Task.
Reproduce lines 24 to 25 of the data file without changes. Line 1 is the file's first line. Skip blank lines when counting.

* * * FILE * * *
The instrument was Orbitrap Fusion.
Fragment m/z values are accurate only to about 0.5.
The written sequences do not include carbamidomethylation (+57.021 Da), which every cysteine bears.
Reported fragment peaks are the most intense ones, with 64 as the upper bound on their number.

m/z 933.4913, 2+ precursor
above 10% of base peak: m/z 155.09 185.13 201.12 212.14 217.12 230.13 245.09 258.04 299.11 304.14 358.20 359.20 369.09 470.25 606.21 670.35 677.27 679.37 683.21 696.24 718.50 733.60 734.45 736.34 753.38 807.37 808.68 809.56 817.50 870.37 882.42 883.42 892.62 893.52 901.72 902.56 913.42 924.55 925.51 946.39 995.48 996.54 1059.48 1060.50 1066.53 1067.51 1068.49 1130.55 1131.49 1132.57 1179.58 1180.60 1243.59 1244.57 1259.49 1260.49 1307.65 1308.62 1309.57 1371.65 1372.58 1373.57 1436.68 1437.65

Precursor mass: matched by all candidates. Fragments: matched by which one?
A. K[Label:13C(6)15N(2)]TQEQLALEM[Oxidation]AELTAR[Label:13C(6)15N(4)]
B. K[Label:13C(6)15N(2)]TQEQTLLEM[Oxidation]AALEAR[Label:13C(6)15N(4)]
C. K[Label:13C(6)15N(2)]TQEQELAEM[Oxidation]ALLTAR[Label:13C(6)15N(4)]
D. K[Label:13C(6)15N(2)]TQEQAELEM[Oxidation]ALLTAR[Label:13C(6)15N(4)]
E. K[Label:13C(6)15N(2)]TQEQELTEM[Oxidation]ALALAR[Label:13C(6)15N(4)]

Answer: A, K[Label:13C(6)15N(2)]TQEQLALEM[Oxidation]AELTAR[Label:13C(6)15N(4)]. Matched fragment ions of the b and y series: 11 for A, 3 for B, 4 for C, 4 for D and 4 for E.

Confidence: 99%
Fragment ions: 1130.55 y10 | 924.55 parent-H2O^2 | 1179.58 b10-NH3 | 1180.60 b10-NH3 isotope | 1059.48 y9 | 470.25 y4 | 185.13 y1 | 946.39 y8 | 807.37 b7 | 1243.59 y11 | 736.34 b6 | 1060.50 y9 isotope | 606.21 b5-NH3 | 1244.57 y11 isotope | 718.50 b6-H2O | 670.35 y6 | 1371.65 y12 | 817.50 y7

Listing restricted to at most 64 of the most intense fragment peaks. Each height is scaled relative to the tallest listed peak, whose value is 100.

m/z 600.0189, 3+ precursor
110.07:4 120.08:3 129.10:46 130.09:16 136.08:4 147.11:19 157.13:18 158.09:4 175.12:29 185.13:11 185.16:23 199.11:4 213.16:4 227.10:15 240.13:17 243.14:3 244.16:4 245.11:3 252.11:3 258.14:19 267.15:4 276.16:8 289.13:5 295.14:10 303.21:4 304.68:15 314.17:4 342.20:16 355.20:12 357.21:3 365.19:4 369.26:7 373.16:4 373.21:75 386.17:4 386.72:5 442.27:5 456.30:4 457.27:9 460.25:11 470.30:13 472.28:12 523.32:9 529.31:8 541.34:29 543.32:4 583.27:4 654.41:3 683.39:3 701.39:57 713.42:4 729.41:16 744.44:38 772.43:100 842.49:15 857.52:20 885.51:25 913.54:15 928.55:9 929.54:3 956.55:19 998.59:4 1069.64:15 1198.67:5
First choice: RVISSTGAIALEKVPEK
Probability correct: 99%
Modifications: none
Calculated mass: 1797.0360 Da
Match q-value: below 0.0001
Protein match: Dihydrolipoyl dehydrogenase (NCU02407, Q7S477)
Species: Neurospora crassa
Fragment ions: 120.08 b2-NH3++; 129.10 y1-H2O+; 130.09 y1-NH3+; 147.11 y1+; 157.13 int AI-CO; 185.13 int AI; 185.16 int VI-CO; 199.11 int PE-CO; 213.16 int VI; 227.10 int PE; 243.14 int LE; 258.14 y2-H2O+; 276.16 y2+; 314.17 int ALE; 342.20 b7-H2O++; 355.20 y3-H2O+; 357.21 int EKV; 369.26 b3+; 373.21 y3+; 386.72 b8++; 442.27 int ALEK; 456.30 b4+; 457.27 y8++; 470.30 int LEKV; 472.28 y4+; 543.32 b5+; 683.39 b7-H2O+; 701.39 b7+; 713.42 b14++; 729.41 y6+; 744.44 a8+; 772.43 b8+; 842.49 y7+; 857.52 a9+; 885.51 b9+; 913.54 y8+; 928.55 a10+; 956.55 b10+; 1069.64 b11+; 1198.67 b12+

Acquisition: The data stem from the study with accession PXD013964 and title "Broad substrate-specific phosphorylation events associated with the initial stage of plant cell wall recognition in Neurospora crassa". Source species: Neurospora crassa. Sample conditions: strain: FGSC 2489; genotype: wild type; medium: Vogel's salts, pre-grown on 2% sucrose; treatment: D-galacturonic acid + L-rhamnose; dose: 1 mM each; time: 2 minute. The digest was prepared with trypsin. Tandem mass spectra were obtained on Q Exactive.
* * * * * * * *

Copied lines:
Protein match: Dihydrolipoyl dehydrogenase (NCU02407, Q7S477)
Species: Neurospora crassa